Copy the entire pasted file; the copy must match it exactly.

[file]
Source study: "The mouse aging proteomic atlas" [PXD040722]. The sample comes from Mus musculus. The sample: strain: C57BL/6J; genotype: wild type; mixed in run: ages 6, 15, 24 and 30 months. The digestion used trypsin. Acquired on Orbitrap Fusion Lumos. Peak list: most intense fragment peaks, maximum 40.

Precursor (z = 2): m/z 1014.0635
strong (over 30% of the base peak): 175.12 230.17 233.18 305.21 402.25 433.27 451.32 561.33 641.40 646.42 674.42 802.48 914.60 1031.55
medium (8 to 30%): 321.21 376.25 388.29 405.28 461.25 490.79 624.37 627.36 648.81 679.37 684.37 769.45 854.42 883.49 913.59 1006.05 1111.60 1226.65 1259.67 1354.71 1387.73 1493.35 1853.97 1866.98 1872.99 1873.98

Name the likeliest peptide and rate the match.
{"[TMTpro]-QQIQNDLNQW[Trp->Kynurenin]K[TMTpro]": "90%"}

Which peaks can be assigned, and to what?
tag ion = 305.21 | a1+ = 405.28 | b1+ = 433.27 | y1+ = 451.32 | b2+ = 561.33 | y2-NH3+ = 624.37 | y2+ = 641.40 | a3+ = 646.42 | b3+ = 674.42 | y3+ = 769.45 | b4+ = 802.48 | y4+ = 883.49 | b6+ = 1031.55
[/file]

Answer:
Source study: "The mouse aging proteomic atlas" [PXD040722]. The sample comes from Mus musculus. The sample: strain: C57BL/6J; genotype: wild type; mixed in run: ages 6, 15, 24 and 30 months. The digestion used trypsin. Acquired on Orbitrap Fusion Lumos. Peak list: most intense fragment peaks, maximum 40.

Precursor (z = 2): m/z 1014.0635
strong (over 30% of the base peak): 175.12 230.17 233.18 305.21 402.25 433.27 451.32 561.33 641.40 646.42 674.42 802.48 914.60 1031.55
medium (8 to 30%): 321.21 376.25 388.29 405.28 461.25 490.79 624.37 627.36 648.81 679.37 684.37 769.45 854.42 883.49 913.59 1006.05 1111.60 1226.65 1259.67 1354.71 1387.73 1493.35 1853.97 1866.98 1872.99 1873.98

Name the likeliest peptide and rate the match.
{"[TMTpro]-QQIQNDLNQW[Trp->Kynurenin]K[TMTpro]": "90%"}

Which peaks can be assigned, and to what?
tag ion = 305.21 | a1+ = 405.28 | b1+ = 433.27 | y1+ = 451.32 | b2+ = 561.33 | y2-NH3+ = 624.37 | y2+ = 641.40 | a3+ = 646.42 | b3+ = 674.42 | y3+ = 769.45 | b4+ = 802.48 | y4+ = 883.49 | b6+ = 1031.55